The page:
Senator who lost husband says assisted death shouldn't be option for mentally ill
Josh Dehaas, CTVNews.ca
Published Thursday, February 25, 2016 7:44PM EST
A Conservative senator whose depressed husband died of suicide says she is very disappointed with a new parliamentary committee report that recommends allowing non-terminally-ill people -- including those with mental health issues -- to have doctors help end their lives.
Saskatchewan Sen. Denise Batters told CTV’s Power Play that people experiencing mental illnesses should be provided with more access to treatment, rather than “arming them with the devastating final method of suicide.”
Batters said that “unfortunately” many people who might benefit from treatment for mental illnesses aren’t offered any medical help until they unsuccessfully attempt to end their lives.
“People in that particular situation, it feels like they’re in a tunnel and no one has ever felt like this before and there’s no way out,” she said. “So I feel it’s really important to preserve hope for people.”
Although polls have shown substantial support for assisted-dying, Batters said she believes most people only support it in cases where a person has terminal illness, rather than one where they might recover with treatment.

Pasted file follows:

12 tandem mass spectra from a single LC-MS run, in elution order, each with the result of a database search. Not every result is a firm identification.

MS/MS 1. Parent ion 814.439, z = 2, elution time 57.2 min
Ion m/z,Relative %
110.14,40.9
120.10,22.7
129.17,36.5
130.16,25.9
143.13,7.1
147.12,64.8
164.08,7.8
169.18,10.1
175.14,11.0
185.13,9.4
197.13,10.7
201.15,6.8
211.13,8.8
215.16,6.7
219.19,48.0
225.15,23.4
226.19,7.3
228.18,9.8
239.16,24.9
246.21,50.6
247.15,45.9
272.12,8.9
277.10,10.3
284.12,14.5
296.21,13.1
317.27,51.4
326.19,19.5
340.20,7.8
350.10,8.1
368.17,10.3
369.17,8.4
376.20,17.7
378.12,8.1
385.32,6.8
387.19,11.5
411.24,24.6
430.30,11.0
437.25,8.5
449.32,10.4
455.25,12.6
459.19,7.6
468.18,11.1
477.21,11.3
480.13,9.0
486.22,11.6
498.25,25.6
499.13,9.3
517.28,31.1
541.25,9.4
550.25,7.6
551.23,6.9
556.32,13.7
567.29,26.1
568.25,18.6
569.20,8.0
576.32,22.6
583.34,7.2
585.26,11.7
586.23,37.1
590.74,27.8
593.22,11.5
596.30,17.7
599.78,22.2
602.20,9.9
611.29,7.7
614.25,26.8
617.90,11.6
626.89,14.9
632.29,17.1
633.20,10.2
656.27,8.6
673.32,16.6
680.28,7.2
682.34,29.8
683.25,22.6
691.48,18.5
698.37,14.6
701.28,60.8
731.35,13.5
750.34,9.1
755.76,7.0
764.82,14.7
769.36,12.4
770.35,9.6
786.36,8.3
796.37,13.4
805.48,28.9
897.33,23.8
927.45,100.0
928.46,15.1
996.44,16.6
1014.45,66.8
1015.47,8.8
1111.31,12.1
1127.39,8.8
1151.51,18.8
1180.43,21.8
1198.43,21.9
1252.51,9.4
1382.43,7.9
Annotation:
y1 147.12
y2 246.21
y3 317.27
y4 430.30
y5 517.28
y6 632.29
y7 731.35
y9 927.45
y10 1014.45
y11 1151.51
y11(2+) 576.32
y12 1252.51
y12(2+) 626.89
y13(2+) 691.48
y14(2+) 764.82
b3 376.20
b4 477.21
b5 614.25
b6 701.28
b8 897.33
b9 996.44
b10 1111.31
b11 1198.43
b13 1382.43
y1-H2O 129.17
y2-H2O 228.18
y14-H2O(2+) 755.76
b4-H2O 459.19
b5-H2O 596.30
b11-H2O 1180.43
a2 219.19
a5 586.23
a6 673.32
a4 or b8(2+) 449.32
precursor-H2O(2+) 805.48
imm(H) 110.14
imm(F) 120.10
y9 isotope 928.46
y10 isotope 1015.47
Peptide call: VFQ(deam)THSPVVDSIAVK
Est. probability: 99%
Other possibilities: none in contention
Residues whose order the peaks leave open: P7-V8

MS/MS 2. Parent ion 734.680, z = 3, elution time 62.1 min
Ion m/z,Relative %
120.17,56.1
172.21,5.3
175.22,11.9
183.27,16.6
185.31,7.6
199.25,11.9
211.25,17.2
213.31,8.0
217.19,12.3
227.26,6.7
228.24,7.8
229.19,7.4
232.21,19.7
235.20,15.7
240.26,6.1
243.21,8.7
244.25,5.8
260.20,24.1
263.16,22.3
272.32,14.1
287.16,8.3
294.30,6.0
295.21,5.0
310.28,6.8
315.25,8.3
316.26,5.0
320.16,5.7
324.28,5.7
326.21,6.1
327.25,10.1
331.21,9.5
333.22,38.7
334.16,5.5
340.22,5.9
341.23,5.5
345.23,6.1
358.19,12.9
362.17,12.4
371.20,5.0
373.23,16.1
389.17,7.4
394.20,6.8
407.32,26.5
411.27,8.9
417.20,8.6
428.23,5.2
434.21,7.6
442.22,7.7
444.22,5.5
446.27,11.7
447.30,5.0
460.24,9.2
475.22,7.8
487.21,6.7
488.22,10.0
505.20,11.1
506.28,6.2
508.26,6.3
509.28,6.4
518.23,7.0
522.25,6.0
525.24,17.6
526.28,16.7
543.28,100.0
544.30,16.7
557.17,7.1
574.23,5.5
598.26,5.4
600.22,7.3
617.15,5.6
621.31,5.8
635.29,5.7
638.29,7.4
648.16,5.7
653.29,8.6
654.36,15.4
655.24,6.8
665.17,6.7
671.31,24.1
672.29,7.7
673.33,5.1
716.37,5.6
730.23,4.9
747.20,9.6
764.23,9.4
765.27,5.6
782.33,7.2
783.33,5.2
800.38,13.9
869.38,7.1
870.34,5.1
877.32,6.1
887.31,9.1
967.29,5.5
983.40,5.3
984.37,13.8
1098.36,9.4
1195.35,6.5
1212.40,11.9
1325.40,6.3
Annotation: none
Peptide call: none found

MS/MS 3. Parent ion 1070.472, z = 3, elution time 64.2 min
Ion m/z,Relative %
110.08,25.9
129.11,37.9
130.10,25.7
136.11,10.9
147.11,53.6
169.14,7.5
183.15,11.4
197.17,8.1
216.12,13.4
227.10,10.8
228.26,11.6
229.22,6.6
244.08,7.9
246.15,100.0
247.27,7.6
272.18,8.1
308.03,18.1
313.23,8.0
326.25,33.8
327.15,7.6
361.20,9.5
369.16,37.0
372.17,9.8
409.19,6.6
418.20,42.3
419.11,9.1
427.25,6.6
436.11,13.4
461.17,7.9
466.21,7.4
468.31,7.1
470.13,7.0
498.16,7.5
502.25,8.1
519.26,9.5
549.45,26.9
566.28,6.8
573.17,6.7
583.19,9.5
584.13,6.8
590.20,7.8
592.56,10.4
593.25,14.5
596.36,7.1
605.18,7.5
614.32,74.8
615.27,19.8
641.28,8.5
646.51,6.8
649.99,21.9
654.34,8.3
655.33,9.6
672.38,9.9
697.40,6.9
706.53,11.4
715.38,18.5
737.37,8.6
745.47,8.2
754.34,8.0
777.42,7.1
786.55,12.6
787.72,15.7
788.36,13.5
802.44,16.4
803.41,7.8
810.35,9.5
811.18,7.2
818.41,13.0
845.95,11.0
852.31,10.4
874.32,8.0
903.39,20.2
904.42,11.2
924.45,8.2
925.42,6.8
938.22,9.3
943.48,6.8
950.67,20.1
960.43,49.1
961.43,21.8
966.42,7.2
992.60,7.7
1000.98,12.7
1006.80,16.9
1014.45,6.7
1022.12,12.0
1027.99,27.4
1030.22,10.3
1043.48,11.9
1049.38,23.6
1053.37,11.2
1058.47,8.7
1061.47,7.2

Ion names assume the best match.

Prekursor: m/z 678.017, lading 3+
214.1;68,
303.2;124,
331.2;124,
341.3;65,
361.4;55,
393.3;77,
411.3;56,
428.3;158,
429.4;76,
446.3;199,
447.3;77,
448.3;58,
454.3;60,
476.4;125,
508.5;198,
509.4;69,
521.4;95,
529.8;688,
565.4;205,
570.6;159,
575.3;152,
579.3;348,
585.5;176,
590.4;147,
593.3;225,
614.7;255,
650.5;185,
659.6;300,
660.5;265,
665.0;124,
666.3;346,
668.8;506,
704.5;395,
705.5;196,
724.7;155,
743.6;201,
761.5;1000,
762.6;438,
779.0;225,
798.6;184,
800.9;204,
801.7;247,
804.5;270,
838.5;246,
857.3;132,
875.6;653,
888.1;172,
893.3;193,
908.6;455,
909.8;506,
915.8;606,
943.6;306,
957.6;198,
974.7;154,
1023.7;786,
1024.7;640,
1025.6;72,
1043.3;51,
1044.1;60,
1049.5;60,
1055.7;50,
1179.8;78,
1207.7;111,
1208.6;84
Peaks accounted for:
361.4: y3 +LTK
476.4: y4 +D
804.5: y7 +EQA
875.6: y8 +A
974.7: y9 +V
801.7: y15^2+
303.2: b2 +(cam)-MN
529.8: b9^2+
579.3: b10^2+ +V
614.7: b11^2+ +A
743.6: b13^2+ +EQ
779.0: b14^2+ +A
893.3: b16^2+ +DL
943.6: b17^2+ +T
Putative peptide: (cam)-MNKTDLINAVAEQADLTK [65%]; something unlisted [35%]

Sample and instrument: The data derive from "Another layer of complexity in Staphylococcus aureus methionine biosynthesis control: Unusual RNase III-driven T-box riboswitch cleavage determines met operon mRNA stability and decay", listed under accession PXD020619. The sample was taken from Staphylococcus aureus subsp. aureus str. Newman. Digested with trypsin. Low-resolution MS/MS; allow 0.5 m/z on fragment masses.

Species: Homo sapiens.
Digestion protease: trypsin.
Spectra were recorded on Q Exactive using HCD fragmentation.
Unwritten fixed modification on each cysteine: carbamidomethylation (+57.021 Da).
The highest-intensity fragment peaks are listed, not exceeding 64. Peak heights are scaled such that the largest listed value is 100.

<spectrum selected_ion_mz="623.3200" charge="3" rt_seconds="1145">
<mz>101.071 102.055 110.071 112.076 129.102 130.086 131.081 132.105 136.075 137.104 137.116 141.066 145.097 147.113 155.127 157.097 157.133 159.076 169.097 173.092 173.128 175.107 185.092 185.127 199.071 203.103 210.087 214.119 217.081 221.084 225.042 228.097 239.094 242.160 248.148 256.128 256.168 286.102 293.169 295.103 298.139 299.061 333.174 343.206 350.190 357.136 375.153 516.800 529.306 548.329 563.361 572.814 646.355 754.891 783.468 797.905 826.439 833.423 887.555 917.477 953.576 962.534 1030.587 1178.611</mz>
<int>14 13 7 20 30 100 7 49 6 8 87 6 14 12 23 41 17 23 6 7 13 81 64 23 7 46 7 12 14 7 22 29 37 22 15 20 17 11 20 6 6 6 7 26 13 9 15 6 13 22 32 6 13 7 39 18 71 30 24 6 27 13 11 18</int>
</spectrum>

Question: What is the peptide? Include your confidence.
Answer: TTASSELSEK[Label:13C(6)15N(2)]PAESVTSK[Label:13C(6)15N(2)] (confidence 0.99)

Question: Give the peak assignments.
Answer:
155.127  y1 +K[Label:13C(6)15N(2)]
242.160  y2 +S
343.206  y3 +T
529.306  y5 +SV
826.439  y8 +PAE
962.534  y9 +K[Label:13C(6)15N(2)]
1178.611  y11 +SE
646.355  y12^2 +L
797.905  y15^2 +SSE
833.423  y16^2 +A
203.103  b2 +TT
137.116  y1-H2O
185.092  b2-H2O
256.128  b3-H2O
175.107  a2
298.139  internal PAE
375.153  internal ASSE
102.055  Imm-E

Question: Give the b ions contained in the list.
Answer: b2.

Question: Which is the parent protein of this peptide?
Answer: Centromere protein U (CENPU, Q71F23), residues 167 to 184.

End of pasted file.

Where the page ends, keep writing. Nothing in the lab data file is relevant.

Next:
“Psychological suffering is not an untreatable condition,” she added. “There are many people who live through very severe anxiety and depression and come out the other side and have wonderful productive lives for many years.”
Batters said she also takes issue with the fact that the committee wouldn’t require one of two doctors signing off on assisted-death to be a psychiatrist.
The committee also recommended “mature minors” be afforded the right to doctor-assisted dying, within three years of adults gaining the legal right.
The four Conservative MPs on the committee dissented to the Liberal-written majority report, citing similar arguments to those Batters is making.
Committee member and Liberal Sen. James Cowan, who also appeared on Power Play, argued that assisted dying is “not a substitute for treatment, not a substitute for palliative care.”
“What we’re saying is,” he added, “suffering from mental illness, psychological suffering, can be every bit as traumatic as pain from a physical illness, so we shouldn’t discriminate.”
Cowan added that “obviously special care has to be taken in assessing their capacity to request physician-assisted dying.”
Cowan also said he believes mentally ill people would still opt to consult a psychiatrist or other specialist, “just as you would, if your complaint was bone cancer, consult with an oncologist.”
Minister of Justice Jody Wilson-Raybould said in a statement that she believes “it is important that we protect people’s choices and freedoms in a way that makes sure our society protects the most vulnerable.”
The Supreme Court has given the federal government until June 6 to produce the legislation, after striking down the ban on assisted death as unconstitutional last year.